The PBR would also make significant changes to the student loan programs and student loan repayment. First, the administration proposes providing one loan option to each type of borrower—undergraduates, graduates, and parents. Through this change, all undergraduate students would be made under the unsubsidized Stafford Loan program, all graduate borrowing would occur under one program with the same terms as the current Graduate PLUS program, and parent borrowing would remain the same, subject to the aggregate cap described above. Subsidized loans for undergraduate students would be eliminated. The PBR also proposes eliminating Account Maintenance Fees (AMFs) made to guarantee agencies.

The PBR proposes simplifying income-driven repayment (IDR) by consolidating existing plans into a single option, setting monthly payments at 12.5 percent of discretionary income and eliminating the standard repayment cap for borrowers. Under this proposed IDR plan, undergraduate borrowers would be eligible for forgiveness after 15 years while graduate students would be eligible after 30 years. Severely delinquent borrowers would be auto enrolled into the IDR plan, which the administration says will eliminate default for low-income students. While teacher loan forgiveness programs would be retained, Public Service Loan Forgiveness (PSLF) would be eliminated.

Finally, the PBR would require institutions of higher education to take on some of the financial risk associated with federal student loans. This institutional risk sharing would be based on the loan repayment rates at each college and university.

ED’s FY 2021 budget document provides additional information.


The PBR would fund DOE’s Office of Science at $5.8 billion, a more than $1 billion cut from FY 2020. The budget directs the office to focus on early-stage research, operate the national laboratories, and continue high priority construction projects.

For the fourth year in a row, the administration’s FY 2020 budget proposes elimination of the Advanced Research Projects Agency Energy (ARPA-E) program, citing the “opportunities to integrate the positive aspects of ARPA-E into DOE’s applied energy research programs including through changes to the implementation of the Small Business Innovation Research and Small Business Technology Transfer (SBIR/STTR) program.” ARPA-E was funded at $425 million in FY 2020.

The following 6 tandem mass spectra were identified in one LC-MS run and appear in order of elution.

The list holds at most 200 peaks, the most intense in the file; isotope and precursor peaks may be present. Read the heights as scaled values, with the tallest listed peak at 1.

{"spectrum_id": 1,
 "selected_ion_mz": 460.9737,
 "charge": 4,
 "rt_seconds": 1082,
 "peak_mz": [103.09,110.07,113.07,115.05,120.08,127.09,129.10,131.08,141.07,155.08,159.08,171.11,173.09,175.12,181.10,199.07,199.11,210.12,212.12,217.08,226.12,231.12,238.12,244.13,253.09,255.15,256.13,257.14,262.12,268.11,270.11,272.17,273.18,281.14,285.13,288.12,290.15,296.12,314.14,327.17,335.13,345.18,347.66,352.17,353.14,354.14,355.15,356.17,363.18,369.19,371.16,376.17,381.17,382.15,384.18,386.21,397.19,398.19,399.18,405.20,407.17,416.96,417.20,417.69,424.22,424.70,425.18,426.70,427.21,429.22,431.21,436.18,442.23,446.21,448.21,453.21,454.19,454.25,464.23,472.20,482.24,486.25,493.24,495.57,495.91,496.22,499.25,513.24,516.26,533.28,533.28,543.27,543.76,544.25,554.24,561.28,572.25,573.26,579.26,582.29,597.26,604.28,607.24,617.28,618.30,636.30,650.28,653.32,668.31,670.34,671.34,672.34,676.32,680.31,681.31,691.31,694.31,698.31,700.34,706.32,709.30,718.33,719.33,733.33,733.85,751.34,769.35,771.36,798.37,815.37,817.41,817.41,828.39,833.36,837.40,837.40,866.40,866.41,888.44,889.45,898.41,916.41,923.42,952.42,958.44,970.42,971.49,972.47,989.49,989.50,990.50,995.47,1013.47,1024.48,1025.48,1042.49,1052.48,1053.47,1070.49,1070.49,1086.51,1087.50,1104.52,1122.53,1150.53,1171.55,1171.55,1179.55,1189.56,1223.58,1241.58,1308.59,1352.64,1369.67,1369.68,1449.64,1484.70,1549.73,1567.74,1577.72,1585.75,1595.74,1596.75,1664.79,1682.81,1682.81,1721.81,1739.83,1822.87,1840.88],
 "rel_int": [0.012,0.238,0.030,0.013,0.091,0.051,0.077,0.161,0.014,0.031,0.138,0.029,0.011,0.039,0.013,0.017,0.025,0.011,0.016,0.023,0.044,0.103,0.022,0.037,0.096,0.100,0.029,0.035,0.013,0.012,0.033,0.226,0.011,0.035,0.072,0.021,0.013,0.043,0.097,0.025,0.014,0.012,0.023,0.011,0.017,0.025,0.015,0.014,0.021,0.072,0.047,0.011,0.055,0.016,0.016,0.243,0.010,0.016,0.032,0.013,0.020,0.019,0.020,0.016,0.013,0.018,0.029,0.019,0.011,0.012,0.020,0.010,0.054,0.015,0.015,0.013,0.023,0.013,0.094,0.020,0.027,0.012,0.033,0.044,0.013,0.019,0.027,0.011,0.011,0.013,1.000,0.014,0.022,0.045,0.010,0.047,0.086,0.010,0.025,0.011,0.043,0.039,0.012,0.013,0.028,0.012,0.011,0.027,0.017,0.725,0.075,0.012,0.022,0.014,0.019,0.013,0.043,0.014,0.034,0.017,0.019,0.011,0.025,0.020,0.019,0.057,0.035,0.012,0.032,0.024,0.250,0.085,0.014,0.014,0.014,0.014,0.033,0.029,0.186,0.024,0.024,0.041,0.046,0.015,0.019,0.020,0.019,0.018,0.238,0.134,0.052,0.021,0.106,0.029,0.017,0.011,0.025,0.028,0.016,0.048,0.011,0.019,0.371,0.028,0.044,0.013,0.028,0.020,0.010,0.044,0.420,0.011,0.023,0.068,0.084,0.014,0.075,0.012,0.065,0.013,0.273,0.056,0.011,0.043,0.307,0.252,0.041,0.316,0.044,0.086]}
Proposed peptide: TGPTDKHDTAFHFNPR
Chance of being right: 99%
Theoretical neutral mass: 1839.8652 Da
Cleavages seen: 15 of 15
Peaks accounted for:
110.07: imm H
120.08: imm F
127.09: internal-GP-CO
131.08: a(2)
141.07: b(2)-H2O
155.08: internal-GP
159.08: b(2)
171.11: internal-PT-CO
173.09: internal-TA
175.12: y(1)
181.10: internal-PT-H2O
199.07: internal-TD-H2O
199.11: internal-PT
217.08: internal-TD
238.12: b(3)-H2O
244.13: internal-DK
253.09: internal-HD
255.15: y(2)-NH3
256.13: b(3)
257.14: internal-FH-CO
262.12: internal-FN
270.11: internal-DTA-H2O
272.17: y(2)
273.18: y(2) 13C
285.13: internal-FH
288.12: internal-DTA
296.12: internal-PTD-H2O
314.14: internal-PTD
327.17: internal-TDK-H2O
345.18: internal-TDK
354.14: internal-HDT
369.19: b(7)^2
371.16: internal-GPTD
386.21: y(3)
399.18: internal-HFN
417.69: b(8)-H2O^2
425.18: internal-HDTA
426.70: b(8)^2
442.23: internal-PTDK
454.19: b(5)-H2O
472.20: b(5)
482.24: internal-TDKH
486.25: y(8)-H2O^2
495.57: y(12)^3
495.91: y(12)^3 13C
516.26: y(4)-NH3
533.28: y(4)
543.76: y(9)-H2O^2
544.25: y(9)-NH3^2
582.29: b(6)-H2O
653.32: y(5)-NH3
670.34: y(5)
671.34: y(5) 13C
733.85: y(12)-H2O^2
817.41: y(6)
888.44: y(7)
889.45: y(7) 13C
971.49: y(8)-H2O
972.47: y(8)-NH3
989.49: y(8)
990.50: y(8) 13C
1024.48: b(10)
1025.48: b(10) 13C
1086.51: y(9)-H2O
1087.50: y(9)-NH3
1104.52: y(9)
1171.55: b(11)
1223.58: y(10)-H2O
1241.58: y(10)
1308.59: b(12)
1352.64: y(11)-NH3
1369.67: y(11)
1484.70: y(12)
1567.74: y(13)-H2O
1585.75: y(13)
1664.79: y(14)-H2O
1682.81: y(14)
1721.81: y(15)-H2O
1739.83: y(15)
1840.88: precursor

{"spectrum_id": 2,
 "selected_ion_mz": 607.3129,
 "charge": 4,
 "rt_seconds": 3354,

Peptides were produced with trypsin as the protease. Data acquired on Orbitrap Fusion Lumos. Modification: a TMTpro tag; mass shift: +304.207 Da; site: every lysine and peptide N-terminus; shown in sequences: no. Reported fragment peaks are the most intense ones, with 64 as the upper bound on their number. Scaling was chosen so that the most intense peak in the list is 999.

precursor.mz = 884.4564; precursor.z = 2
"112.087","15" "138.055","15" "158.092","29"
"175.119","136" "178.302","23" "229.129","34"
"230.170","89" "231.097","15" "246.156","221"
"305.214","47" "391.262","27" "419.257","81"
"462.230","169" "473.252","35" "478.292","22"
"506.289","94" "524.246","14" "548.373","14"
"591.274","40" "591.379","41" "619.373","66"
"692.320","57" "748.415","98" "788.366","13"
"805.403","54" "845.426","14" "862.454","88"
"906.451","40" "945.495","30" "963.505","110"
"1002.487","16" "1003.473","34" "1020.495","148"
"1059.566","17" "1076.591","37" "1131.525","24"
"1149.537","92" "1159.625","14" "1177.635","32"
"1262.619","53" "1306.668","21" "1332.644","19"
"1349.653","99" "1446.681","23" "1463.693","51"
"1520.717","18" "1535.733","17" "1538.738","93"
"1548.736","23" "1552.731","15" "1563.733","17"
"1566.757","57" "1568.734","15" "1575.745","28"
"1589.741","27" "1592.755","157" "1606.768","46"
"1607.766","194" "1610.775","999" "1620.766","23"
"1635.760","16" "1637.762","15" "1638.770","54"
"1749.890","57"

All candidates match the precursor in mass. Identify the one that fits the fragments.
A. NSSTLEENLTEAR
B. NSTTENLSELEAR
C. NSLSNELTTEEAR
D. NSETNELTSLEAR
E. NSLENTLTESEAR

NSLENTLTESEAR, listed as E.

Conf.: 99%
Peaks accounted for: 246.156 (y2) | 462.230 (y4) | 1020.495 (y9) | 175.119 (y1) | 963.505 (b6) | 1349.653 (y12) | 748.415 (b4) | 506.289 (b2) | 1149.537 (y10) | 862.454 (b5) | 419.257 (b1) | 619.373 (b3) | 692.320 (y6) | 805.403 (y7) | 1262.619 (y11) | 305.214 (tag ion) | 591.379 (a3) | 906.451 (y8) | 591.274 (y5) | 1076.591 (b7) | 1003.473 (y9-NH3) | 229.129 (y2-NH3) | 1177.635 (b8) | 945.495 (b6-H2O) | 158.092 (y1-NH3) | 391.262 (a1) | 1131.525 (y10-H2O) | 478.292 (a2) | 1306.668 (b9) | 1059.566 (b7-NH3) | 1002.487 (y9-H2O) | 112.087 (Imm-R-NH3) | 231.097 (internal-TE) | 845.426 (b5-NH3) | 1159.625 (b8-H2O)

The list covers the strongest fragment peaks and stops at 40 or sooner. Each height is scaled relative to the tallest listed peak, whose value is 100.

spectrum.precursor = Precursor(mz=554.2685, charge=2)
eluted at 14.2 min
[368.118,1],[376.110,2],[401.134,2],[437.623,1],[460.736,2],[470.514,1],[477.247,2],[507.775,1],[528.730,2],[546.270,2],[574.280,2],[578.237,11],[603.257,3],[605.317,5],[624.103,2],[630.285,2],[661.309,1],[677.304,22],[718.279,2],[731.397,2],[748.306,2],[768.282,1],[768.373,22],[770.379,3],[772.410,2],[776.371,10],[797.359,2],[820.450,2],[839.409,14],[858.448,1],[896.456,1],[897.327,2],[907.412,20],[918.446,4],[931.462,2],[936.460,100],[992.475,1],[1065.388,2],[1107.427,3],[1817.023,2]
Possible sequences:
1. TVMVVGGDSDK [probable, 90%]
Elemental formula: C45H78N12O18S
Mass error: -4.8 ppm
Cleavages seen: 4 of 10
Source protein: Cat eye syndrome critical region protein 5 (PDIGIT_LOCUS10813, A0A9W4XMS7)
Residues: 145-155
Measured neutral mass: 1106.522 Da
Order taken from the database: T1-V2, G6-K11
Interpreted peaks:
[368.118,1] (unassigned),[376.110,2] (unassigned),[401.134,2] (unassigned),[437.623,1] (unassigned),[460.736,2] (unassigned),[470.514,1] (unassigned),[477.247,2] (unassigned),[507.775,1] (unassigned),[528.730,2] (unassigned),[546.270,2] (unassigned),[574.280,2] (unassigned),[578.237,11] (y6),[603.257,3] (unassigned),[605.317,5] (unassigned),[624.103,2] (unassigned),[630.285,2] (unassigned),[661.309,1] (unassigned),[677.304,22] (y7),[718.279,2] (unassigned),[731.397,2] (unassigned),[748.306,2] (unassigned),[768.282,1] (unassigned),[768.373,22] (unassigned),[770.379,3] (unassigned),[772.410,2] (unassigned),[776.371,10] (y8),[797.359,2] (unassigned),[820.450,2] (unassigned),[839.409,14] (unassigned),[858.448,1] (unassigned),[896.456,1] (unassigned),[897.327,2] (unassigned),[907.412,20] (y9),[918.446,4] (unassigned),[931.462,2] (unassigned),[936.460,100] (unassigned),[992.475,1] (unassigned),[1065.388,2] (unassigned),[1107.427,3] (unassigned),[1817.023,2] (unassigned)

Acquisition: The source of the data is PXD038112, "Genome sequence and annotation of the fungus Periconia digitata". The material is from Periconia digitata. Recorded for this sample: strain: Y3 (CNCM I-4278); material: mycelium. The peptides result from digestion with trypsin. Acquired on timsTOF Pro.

DOE’s FY 2021 budget document provides additional information. 


For the National Institutes of Health (NIH), the FY 2021 PBR proposes $38.7 billion, a 7.19 percent decrease from FY 2020. This figure includes $404 million made available through the 21st Century Cures Act. As outlined in the PBR, the request incorporates investments to address several national priorities, “including combatting the opioid epidemic, eradicating HIV, supporting neonatal research, developing novel approaches to treating sickle cell disease, supporting the Childhood Cancer Data Initiative, increasing investments to develop a universal influenza vaccine, improving prevention and treatment of tick-borne diseases, continuing the precision medicine initiative, developing new approaches to address chronic disease with artificial intelligence, and establishing a consortium charged with innovating large-scale gene vector production.”

Similar to the FY 2018, 2019, and FY 2020 PBRs, the Agency for Healthcare Research and Quality (AHRQ) would be consolidated into NIH as a new institute, the National Institute for Research on Safety and Quality.


The PBR restructures USGS from seven to five mission areas. The restructuring of the mission areas zeroes out the U.S. Geological Survey (USGS) Water Resources Research Institutes and the USGS Cooperative Fish and Wildlife Research Units.

The PBR includes funding for the Joint Fire Science Program (JFSP) at $3 million. It is unclear if any funds are available through USDA’s Forest Service program.